The move worked brilliantly. The undefeated Chicago Bears rolled into town as defending NFL champions, and since the Lions had only one loss, the winner of the first Thanksgiving game would take the NFL's Western Division. The Lions not only sold out their 26,000-seat stadium, they also had to turn fans away at the gate. Even though the juggernaut Bears won that game, the tradition took hold, and the Lions have been playing on Thanksgiving ever since.

This year, the Lions host the Minnesota Vikings.

HOW 'BOUT THEM COWBOYS?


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The Cowboys, too, jumped on the opportunity to play on Thanksgiving as an extra little bump for their popularity. When the chance to take the field on Thanksgiving arose in 1966, it might not have been a huge benefit for the Cowboys. Sure, the Lions had filled their stadium for their Thanksgiving games, but that was no assurance that Texans would warm to holiday football so quickly.

Cowboys general manager Tex Schramm, though, was something of a marketing genius; among his other achievements was the creation of the Dallas Cowboys Cheerleaders.

Schramm saw the Thanksgiving Day game as a great way to get the team some national publicity even as it struggled under young head coach Tom Landry. Schramm signed the Cowboys up for the game even though the NFL was worried that the fans might just not show up—the league guaranteed the team a certain gate revenue in case nobody bought tickets. But the fans showed up in droves, and the team broke its attendance record as 80,259 crammed into the Cotton Bowl. The Cowboys beat the Cleveland Browns 26-14 that day, and a second Thanksgiving pigskin tradition caught hold. Since 1966, the Cowboys have missed having Thanksgiving games only twice.

Dallas will take on the Los Angeles Chargers on Thursday.

WHAT'S WITH THE NIGHT GAME?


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In 2006, because 6-plus hours of holiday football was not sufficient, the NFL added a third game to the Thanksgiving lineup. This game is not assigned to a specific franchise—this year, the Washington Redskins will welcome the New York Giants.

Re-running this 2008 article a few days before the games is our Thanksgiving tradition.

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Why Your Traditional Thanksgiving Should Include Oysters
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If you want to throw a really traditional Thanksgiving dinner, you’ll need oysters. The mollusks would have been featured prominently on the holiday tables of the earliest American settlers—even if that beloved Thanksgiving turkey probably wasn’t. At the time, oysters were supremely popular additions to the table for coastal colonial settlements, though in some cases, they were seen as a hardship food more than a delicacy.

For one thing, oysters were an easy food source. In the Chesapeake Bay, they were so plentiful in the 17th and 18th centuries that ships had to be careful not to run aground on oyster beds, and one visitor in 1702 wrote that they could be pulled up with only a pair of tongs. Native Americans, too, ate plenty of oysters, occasionally harvesting them and feasting for days.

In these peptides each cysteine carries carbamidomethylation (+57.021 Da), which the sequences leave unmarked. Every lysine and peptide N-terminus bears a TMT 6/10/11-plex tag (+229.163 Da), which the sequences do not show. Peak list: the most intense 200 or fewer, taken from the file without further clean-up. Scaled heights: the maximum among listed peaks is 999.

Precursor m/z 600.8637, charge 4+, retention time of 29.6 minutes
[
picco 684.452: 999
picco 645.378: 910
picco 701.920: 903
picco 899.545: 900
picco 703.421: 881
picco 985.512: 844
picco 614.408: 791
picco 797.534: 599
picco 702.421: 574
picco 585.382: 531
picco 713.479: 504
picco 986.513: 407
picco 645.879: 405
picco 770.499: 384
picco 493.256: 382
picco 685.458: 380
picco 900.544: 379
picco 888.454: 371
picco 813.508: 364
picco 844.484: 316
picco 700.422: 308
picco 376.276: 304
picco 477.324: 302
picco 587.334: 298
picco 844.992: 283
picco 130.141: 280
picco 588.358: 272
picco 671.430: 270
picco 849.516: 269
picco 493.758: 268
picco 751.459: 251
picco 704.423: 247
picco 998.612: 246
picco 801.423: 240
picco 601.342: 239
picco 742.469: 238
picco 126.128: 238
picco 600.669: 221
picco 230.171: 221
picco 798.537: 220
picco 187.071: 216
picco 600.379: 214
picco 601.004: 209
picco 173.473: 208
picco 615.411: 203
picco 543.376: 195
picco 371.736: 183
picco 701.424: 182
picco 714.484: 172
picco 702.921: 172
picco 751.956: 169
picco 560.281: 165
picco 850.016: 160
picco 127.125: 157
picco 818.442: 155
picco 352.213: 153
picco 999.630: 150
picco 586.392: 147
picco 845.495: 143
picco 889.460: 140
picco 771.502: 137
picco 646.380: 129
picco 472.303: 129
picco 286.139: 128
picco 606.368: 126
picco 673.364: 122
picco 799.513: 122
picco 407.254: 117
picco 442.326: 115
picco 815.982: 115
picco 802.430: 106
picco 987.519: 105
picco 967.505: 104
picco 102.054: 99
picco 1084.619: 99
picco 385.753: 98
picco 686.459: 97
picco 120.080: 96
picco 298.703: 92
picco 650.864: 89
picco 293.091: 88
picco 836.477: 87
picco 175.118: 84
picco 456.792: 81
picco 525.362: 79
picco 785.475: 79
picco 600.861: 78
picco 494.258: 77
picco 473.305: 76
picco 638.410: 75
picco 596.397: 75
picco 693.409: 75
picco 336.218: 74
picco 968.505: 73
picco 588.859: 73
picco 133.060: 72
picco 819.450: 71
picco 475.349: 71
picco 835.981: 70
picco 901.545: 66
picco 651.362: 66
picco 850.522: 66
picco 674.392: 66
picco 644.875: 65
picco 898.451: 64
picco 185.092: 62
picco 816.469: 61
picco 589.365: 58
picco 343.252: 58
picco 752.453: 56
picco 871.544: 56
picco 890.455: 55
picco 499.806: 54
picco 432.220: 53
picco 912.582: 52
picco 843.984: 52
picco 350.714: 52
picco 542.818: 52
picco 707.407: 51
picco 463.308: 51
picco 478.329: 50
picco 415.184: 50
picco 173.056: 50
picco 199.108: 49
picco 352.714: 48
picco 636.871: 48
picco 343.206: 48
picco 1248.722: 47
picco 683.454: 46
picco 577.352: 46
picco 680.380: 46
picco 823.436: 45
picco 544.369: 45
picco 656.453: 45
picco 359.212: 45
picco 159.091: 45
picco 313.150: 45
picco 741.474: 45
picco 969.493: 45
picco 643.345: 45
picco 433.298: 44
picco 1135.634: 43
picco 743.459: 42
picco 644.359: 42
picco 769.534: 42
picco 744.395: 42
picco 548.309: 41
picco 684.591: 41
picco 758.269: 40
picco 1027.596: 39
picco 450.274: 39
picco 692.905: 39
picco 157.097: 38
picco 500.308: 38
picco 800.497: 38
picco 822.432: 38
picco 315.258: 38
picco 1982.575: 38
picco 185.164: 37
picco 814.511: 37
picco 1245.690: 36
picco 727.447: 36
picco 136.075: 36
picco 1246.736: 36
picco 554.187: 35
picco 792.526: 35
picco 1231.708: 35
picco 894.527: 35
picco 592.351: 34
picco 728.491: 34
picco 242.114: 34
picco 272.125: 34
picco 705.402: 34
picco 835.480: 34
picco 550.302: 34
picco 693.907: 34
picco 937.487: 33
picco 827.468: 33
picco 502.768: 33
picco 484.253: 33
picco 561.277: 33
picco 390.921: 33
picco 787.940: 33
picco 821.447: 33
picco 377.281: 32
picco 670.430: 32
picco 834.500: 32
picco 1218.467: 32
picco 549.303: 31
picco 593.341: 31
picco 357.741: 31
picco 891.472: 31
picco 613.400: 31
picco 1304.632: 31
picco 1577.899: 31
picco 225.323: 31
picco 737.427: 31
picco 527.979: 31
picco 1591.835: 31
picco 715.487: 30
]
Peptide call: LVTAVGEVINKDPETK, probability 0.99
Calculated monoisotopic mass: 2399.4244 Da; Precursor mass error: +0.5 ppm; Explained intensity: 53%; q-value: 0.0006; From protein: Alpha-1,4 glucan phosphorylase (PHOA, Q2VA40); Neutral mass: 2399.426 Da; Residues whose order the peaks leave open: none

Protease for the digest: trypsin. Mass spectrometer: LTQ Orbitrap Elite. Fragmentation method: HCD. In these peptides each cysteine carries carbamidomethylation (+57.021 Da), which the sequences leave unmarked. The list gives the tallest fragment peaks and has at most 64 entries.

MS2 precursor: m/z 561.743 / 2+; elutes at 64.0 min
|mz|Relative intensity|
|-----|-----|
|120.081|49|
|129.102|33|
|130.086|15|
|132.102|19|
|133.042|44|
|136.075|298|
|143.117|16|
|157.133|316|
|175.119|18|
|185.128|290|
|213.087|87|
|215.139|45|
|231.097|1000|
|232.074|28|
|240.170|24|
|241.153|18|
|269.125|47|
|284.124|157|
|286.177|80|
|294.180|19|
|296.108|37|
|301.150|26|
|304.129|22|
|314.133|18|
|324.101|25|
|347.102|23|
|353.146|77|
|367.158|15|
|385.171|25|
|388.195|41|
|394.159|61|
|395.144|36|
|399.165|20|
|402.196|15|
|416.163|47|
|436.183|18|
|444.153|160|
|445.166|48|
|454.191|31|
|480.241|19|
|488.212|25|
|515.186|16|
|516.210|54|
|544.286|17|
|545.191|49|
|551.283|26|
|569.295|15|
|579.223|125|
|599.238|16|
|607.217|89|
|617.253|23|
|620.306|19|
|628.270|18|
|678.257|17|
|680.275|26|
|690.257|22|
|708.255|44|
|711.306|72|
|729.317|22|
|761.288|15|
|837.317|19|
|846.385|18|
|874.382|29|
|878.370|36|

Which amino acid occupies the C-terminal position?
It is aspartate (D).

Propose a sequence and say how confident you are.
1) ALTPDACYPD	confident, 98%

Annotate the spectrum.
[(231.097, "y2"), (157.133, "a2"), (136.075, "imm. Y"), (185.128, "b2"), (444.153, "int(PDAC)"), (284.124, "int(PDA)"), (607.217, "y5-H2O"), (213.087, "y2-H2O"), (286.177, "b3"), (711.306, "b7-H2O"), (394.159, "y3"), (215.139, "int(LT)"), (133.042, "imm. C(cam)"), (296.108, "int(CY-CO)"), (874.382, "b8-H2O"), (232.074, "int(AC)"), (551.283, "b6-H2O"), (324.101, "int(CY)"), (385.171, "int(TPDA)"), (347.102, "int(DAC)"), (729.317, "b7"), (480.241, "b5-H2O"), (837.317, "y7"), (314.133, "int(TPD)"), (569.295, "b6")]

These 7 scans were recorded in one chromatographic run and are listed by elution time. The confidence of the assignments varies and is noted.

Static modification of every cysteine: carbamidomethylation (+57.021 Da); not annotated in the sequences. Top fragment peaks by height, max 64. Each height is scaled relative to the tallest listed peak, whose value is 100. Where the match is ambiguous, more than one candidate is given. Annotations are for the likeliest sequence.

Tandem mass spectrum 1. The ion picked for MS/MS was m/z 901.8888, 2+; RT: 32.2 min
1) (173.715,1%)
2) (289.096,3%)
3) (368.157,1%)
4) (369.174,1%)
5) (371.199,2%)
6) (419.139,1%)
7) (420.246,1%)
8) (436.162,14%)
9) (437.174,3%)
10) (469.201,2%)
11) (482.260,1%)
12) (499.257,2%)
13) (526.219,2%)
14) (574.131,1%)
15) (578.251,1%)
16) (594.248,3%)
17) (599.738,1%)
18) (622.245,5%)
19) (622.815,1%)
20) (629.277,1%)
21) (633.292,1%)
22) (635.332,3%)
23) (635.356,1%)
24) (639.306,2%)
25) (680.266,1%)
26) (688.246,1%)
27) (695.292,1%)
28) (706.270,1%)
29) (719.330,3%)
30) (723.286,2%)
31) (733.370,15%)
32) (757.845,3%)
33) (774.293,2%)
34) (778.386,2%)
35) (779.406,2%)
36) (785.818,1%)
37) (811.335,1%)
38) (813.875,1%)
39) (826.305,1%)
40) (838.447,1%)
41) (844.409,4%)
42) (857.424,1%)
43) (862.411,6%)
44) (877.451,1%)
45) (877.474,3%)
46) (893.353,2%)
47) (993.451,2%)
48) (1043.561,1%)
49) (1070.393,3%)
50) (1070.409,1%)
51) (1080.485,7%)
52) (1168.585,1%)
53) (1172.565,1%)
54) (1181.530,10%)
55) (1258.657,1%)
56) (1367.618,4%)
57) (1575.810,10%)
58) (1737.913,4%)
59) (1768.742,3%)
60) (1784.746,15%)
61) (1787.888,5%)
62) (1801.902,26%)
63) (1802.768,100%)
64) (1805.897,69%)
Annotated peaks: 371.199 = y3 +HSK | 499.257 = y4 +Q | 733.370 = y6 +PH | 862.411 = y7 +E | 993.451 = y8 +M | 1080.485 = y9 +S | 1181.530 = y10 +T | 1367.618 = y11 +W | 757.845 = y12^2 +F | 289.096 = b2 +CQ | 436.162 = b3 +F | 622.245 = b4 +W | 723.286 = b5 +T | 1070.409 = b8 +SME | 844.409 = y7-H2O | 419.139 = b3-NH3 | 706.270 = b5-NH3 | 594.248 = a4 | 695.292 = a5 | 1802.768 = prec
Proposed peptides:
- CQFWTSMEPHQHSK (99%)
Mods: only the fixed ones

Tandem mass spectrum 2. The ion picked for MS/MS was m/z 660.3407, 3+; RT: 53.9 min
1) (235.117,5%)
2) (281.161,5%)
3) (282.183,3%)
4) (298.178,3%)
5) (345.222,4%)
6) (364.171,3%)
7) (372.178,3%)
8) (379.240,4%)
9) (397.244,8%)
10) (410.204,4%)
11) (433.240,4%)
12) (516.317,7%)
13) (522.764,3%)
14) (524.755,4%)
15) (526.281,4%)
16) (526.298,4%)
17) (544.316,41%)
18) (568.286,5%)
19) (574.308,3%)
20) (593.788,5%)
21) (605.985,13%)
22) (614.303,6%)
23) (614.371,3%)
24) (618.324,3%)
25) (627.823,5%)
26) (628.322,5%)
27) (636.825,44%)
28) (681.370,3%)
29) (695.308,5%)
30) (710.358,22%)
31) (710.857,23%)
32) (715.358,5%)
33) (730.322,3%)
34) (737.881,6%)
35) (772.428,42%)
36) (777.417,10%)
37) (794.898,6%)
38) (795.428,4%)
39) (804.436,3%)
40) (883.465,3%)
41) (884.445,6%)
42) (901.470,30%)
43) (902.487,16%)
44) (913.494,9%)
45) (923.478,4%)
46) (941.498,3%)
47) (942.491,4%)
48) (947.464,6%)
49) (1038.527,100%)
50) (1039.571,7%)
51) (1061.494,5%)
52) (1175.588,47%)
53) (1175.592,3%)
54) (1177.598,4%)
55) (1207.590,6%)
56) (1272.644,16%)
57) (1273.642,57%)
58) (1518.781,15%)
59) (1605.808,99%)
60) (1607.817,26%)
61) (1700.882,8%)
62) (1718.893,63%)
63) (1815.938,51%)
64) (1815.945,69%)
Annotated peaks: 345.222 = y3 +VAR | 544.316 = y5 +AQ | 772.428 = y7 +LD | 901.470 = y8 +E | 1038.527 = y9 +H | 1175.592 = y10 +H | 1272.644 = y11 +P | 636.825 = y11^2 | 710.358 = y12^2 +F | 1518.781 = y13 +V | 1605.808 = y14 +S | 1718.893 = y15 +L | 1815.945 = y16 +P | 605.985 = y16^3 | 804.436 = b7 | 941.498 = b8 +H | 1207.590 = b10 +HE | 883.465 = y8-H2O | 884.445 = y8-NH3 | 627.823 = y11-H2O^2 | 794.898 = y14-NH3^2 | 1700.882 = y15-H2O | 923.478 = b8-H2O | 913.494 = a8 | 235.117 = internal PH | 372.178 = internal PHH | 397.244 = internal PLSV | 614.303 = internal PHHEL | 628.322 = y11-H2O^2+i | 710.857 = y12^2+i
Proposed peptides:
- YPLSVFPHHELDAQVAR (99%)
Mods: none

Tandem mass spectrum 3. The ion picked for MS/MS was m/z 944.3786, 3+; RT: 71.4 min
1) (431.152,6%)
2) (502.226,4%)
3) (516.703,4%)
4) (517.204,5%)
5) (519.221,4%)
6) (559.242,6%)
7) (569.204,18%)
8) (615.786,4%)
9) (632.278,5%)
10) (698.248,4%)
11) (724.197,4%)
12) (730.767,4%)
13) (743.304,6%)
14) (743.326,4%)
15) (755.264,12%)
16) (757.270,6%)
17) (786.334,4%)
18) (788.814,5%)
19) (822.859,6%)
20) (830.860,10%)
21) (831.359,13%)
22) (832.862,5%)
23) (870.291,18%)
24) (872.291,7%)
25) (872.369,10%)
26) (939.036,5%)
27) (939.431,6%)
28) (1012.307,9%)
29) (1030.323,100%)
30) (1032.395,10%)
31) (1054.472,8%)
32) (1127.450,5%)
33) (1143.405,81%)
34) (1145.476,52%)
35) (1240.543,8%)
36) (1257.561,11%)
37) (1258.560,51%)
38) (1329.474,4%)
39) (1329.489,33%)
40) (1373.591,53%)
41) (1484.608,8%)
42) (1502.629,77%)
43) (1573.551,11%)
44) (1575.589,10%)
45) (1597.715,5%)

Early colonists ate so many oysters that the population of the mollusks dwindled to dangerously low levels by the 19th century, according to curriculum prepared by a Gettysburg University history professor. In these years, scarcity turned oysters into a luxury item for the wealthy, a situation that prevailed until the 1880s, when oyster production skyrocketed and prices dropped again [PDF]. If you lived on the coast, though, you were probably still downing the bivalves.

Beginning in the 1840s, canning and railroads brought the mollusks to inland regions. According to 1985's The Celebrated Oysterhouse Cookbook, the middle of the 19th century found America in a “great oyster craze,” where “no evening of pleasure was complete without oysters; no host worthy of the name failed to serve 'the luscious bivalves,' as they were actually called, to his guests.”

At the turn of the century, oysters were still a Thanksgiving standard. They were on Thanksgiving menus everywhere from New York City's Plaza Hotel to train dining cars, in the form of soup, cocktails, and stuffing.

In 1954, the Fish and Wildlife Service tried to promote Thanksgiving oysters to widespread use once again. They sent out a press release [PDF], entitled “Oysters—a Thanksgiving Tradition,” which included the agency’s own recipes for cocktail sauce, oyster bisque, and oyster stuffing.

In the modern era, Thanksgiving oysters have remained most popular in the South. Oyster stuffing is a classic dish in New Orleans, and chefs like Emeril Lagasse have their own signature recipes. If you’re not looking for a celebrity chef’s recipe, perhaps you want to try the Fish and Wildlife Service’s? Check it out below.

Oyster Stuffing

INGREDIENTS

1 pint oysters
1/2 cup chopped celery
1/2 cup chopped onion
1/4 cup butter
4 cups day-old bread cubes
1 tablespoon chopped parsley
1 teaspoon salt
Dash poultry seasoning
Dash pepper

Drain oysters, saving liquor, and chop. Cook celery and onion in butter until tender. Combine oysters, cooked vegetables, bread cubes, and seasonings, and mix thoroughly. If stuffing seems dry, moisten with oyster liquor. Makes enough for a four-pound chicken.

If you’re using a turkey, the FWS advises that the recipe above provides enough for about every five pounds of bird, so multiply accordingly.